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I'll include a solution in Python and C++ and you can review one. I'm mostly interested in reviewing the C++ code which is a thing I recently started learning; those who don't know C++ can review the Python code. Both solutions share similar logic, so the review will apply to any.

Problem statement

Given an array of strings strs, group the anagrams together. You can return the answer in any order. An Anagram is a word or phrase formed by rearranging the letters of a different word or phrase, typically using all the original letters exactly once.


Input: strs = ["eat","tea","tan","ate","nat","bat"]
Output: [["bat"],["nat","tan"],["ate","eat","tea"]]

Both solutions involve creating a mapping from word characters ordered alphabetically to corresponding word and each word encountered that is a match, is added to the corresponding group. And since it was suggested earlier in my previous posts not to rely on leetcode's stats because they are inaccurate, I timed both c++ and python solutions for 1,000,000 runs on the same set of words to see what comes up. Surprisingly, python solution outperforms the c++ solution almost by 2x. The resulting times ~= 10, 20 seconds for python and c++ respectively when run on my i5 2.7 GHZ mbp. Given that both implementations are almost similar, shouldn't c++ be 10x times faster than python?


from collections import defaultdict
from time import perf_counter

def group(words):
    groups = defaultdict(lambda: [])
    for word in words:
    return groups.values()

def time_grouping(n, words):
    print(f'Calculating time for {n} runs ...')
    t1 = perf_counter()
    for _ in range(n):
    print(f'Time: {perf_counter() - t1} seconds')

if __name__ == '__main__':
    w = [
    time_grouping(1000000, w)


[['abets', 'baste', 'beats'], ['tabu'], ['actress', 'casters'], ['allergy', 'gallery', 'largely']]
Calculating time for 1000000 runs ...
Time: 8.801584898000002 seconds



#include <vector>
#include <string>

std::vector<std::vector<std::string>> get_groups(const std::vector<std::string> &words);



#include "group_anagrams.h"
#include <algorithm>
#include <chrono>
#include <iostream>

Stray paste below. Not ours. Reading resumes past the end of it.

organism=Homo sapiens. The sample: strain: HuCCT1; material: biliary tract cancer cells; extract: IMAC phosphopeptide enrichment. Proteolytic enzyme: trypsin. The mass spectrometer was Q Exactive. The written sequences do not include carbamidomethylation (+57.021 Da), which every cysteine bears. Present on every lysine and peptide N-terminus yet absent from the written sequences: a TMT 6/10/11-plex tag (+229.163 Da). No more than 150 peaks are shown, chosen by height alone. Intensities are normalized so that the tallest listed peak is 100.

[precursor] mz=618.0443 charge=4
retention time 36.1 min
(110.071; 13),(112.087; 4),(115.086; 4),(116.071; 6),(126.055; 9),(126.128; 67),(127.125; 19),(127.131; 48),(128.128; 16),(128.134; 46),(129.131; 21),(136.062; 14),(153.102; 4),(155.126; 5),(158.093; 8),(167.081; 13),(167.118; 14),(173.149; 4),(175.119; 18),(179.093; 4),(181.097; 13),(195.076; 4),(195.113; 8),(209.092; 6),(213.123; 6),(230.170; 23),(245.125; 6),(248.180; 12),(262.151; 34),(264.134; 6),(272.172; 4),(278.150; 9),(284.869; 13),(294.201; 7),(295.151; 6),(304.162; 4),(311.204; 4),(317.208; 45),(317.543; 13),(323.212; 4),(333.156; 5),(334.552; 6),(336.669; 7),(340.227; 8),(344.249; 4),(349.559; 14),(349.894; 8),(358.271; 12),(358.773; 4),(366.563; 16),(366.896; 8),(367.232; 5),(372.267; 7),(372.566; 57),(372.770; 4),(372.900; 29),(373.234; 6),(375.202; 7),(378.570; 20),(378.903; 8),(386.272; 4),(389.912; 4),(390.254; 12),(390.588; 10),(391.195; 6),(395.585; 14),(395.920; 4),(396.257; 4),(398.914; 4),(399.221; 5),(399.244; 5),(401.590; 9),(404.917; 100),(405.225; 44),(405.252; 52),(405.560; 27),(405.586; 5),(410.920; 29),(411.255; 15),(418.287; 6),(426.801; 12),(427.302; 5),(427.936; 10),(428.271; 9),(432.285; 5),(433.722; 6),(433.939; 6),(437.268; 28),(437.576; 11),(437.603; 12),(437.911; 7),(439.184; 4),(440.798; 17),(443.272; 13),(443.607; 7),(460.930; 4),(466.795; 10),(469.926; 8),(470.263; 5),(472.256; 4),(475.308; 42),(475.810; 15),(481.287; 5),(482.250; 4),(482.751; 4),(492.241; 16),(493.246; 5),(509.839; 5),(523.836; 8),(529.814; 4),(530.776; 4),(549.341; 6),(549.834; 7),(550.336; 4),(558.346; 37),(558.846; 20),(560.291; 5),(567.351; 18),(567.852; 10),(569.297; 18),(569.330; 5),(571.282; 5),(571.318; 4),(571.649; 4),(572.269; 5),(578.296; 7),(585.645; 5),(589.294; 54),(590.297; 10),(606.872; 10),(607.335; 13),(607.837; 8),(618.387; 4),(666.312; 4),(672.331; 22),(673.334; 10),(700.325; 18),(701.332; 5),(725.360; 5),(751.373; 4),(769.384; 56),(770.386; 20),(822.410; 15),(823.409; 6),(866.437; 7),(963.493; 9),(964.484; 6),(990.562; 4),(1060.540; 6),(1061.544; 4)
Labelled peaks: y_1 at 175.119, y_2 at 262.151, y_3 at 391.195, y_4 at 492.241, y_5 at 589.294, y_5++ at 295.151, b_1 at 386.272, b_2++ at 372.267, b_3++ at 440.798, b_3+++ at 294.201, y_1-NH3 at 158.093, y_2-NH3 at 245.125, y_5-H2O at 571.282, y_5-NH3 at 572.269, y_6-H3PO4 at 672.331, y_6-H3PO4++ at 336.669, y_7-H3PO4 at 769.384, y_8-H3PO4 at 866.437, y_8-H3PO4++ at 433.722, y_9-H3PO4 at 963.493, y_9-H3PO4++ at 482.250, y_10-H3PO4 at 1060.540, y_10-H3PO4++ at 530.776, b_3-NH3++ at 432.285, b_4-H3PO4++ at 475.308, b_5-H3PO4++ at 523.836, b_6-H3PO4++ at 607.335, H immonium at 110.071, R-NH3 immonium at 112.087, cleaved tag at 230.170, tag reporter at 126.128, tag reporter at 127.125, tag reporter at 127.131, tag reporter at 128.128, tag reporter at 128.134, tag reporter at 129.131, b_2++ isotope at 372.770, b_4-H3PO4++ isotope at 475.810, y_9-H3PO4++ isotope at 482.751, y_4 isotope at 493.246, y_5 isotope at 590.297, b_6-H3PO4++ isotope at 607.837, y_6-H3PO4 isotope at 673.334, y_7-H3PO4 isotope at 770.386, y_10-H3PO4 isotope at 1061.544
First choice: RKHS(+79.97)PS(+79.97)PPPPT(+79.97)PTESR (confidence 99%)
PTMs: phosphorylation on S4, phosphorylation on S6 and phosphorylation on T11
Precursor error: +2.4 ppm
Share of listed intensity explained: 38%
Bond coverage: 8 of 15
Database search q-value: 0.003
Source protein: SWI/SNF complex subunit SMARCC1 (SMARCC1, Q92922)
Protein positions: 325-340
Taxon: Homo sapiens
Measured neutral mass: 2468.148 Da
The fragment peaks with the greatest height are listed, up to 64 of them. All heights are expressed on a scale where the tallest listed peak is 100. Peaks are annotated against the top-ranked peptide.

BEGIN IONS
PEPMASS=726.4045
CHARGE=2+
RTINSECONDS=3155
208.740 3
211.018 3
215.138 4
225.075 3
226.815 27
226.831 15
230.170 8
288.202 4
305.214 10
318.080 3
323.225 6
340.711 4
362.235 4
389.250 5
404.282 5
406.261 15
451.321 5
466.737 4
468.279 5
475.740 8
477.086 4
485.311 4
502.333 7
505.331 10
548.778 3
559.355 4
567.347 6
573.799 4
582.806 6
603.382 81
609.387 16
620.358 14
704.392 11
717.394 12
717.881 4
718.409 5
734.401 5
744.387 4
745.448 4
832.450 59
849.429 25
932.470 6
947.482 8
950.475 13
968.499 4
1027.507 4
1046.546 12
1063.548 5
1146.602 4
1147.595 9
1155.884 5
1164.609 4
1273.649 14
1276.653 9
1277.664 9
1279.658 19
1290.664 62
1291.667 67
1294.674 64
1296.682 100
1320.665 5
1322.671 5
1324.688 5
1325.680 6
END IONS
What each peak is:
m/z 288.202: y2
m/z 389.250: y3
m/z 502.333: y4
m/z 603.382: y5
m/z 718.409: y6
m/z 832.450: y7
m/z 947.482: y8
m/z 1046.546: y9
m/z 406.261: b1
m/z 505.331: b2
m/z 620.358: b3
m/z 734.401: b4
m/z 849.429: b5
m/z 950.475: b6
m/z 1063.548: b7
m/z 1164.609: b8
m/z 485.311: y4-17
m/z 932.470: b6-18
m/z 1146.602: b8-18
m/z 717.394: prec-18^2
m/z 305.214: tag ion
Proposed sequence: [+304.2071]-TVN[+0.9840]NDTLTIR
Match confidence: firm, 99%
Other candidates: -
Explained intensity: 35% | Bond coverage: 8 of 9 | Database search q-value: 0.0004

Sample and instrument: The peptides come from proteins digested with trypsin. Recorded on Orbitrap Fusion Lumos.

#include <map>

get_groups(const std::vector<std::string> &words) {
    std::map<std::string, std::vector<std::string>> word_groups;
    std::vector<std::vector<std::string>> groups;
    for (const auto &word: words) {
        auto sorted_word = word;
        std::sort(sorted_word.begin(), sorted_word.end());
        if (word_groups.contains(sorted_word)) {
        } else {
            word_groups[sorted_word] = {word};
    for (auto const &imap: word_groups)
    return groups;

int main() {
    std::vector<std::string> words{
            "abets", "baste", "beats", "tabu", "actress", "casters", "allergy",
            "gallery", "largely"
    auto groups = get_groups(words);
    for (const auto &group: groups) {
        for (const auto &word: group)
            std::cout << word << ' ';
        std::cout << '\n';
    size_t n_times{1000000};
    std::cout << "\nCalculating time for " << n_times << " runs ..." << '\n';
    auto t1 = std::chrono::high_resolution_clock::now();
    while (n_times > 0) {
    auto t2 = std::chrono::high_resolution_clock::now();
    auto duration = std::chrono::duration_cast<std::chrono::seconds>(
            t2 - t1).count();
    std::cout << duration << " seconds";


abets baste beats 
actress casters 
allergy gallery largely 

Calculating time for 1000000 runs ...
22 seconds
  • 1
    \$\begingroup\$ I think its better to split as 2 quivalent questions, each for specific language. \$\endgroup\$
    – hjpotter92
    Nov 23, 2020 at 8:32
  • 1
    \$\begingroup\$ About Python's solution, defaultdict(lambda: []) can be shorten to defaultdict(list). \$\endgroup\$
    – Marc
    Nov 23, 2020 at 8:36
  • \$\begingroup\$ @hjpotter92 I don't think that is necessary unless there are significant differences between both versions. I've been notified previously by other members of the community and I indicated the same. \$\endgroup\$
    – watch-this
    Nov 23, 2020 at 8:37

1 Answer 1



    if (word_groups.contains(sorted_word)) {
    } else {
        word_groups[sorted_word] = {word};

contains does a search for the word in word_groups. Then operator[] does that same search a second time.

We can replace the above with just:


(operator[] inserts a default-constructed value (i.e. an empty vector<std::string>) if it isn't present in the map).

We don't need to copy the word_groups map into a vector to return it from get_groups(). We can just return the map itself.

Then in the main function we'd iterate it with:

for (const auto &group: groups) { // group is a pair (.first is the key, .second is the values)
    for (const auto &word: group.second)

We don't need to store the string itself in the map, we can store the index of the string in the input vector. (i.e. map<string, vector<std::size_t>>).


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